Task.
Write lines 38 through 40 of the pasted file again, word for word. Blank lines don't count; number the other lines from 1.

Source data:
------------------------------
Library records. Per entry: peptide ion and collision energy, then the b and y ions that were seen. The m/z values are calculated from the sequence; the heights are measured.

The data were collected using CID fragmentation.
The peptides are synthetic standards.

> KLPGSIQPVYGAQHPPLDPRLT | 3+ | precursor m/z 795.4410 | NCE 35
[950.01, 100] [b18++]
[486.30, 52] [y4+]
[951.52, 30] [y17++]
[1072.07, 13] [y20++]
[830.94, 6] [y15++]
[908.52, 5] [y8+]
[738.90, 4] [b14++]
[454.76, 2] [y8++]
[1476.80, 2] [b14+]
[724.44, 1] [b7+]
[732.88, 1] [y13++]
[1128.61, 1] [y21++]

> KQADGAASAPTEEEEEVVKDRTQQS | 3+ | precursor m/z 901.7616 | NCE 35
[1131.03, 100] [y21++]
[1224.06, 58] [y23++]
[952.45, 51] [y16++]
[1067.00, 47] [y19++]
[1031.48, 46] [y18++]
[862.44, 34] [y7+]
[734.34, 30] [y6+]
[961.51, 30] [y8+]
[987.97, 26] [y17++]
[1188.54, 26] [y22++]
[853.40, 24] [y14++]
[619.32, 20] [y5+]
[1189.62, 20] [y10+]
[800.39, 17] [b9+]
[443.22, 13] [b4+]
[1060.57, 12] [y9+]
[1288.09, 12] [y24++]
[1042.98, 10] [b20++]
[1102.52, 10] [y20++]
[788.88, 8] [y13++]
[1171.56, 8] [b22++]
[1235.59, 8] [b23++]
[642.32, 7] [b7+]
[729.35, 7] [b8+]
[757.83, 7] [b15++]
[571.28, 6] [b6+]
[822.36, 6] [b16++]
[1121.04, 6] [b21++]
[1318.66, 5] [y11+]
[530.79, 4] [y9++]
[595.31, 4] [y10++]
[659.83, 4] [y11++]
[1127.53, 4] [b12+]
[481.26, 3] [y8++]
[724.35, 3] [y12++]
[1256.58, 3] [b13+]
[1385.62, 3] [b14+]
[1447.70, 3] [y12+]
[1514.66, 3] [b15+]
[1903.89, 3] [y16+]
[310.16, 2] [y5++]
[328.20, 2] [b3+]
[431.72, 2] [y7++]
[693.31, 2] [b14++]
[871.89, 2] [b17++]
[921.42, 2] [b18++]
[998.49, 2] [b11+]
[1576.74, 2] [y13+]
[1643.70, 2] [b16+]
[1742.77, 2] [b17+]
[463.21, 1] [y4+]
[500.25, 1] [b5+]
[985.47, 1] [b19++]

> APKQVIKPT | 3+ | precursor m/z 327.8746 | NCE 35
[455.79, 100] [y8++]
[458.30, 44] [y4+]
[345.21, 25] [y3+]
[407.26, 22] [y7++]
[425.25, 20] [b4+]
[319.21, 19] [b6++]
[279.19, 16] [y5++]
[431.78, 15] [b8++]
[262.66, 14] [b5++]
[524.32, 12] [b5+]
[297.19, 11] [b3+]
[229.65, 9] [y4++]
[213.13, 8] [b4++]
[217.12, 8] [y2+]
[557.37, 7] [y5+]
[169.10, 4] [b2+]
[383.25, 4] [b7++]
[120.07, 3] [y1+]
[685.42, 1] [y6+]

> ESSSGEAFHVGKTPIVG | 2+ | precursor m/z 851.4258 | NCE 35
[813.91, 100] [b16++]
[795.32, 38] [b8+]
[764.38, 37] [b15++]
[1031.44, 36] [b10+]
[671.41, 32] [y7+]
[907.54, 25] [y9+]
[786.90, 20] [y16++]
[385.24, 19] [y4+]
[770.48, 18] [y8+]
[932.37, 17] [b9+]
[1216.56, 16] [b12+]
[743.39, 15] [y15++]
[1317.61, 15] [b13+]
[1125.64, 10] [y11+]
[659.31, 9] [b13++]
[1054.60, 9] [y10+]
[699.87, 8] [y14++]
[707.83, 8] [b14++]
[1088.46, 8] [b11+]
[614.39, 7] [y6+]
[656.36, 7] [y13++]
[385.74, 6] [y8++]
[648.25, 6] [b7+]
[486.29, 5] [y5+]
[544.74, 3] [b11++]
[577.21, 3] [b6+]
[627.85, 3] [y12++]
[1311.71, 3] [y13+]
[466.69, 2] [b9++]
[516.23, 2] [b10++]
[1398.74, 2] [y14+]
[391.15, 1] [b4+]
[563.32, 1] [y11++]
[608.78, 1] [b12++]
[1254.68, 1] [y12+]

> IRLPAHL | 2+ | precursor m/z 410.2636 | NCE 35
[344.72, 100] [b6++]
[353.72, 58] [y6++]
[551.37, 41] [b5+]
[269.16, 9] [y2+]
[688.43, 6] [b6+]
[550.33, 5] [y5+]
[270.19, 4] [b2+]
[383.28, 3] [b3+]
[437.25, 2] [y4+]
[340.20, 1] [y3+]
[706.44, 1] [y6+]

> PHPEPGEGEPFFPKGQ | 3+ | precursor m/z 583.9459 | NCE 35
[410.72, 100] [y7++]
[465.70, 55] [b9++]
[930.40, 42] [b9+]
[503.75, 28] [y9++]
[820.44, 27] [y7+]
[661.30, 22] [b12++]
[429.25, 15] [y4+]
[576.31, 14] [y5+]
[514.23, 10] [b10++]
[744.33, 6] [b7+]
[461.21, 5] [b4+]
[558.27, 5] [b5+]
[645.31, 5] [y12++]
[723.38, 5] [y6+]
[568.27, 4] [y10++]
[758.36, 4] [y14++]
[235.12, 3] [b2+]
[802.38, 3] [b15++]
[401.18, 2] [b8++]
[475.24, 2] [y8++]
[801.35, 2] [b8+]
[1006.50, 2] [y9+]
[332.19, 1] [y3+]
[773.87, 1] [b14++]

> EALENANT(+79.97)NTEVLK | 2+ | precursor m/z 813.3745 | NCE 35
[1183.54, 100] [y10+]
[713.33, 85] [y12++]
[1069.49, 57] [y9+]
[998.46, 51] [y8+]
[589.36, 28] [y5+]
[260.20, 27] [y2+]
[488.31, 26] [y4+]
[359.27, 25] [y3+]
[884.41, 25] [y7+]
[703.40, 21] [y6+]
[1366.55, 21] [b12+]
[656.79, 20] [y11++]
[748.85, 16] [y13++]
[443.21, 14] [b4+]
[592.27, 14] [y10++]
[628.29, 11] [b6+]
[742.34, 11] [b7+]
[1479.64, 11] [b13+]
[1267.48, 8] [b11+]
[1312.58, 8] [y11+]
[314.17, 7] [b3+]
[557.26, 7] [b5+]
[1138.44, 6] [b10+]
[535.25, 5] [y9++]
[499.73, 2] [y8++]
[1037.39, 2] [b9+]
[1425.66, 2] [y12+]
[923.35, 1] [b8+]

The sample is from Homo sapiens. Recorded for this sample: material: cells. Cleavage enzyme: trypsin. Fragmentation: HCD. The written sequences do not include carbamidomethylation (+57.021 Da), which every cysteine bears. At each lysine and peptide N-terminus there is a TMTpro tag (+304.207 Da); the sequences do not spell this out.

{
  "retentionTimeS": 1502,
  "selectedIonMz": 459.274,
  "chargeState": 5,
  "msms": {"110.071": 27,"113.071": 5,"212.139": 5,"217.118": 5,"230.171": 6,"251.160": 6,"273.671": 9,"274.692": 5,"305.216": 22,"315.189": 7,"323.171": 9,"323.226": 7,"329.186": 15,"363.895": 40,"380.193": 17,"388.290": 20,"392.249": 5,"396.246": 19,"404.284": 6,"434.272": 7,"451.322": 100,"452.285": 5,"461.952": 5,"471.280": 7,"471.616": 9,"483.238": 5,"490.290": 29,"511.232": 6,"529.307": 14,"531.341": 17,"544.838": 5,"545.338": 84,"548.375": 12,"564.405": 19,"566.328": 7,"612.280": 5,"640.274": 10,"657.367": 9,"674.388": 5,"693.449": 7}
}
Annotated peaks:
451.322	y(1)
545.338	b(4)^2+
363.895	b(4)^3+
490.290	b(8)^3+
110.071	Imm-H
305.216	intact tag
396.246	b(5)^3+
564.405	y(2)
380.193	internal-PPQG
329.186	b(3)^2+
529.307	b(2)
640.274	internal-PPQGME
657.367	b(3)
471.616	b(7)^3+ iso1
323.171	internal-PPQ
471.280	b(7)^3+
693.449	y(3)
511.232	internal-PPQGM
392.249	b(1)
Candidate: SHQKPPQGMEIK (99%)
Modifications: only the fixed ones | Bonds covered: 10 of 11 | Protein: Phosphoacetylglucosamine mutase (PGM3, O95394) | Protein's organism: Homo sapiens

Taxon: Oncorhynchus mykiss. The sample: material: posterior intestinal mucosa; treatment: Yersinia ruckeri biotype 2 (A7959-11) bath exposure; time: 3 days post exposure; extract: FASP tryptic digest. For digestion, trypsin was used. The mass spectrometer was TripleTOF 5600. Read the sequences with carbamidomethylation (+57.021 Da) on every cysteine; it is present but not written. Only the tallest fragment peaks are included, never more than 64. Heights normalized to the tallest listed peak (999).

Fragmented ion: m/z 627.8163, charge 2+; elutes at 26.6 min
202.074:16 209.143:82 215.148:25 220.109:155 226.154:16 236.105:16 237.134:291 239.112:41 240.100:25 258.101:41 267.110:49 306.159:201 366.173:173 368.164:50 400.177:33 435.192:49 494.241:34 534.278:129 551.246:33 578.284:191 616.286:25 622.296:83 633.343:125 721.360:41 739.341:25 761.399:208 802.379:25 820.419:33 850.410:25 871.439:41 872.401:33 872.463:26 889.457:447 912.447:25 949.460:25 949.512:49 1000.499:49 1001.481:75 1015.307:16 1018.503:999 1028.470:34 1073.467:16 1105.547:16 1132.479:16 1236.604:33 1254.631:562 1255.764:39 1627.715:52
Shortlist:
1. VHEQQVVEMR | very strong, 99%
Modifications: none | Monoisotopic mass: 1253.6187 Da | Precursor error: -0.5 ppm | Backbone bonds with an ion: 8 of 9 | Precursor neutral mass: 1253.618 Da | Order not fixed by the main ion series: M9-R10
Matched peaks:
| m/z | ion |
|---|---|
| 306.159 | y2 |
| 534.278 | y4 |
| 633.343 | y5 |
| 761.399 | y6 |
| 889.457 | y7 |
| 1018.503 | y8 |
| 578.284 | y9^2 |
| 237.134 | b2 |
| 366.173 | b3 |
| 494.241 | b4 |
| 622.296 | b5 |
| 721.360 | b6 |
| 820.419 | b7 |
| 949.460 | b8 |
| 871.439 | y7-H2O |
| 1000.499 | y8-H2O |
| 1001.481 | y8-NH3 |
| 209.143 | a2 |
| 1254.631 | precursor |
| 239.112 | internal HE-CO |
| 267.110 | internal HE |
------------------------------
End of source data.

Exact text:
[1171.56, 8] [b22++]
[1235.59, 8] [b23++]
[642.32, 7] [b7+]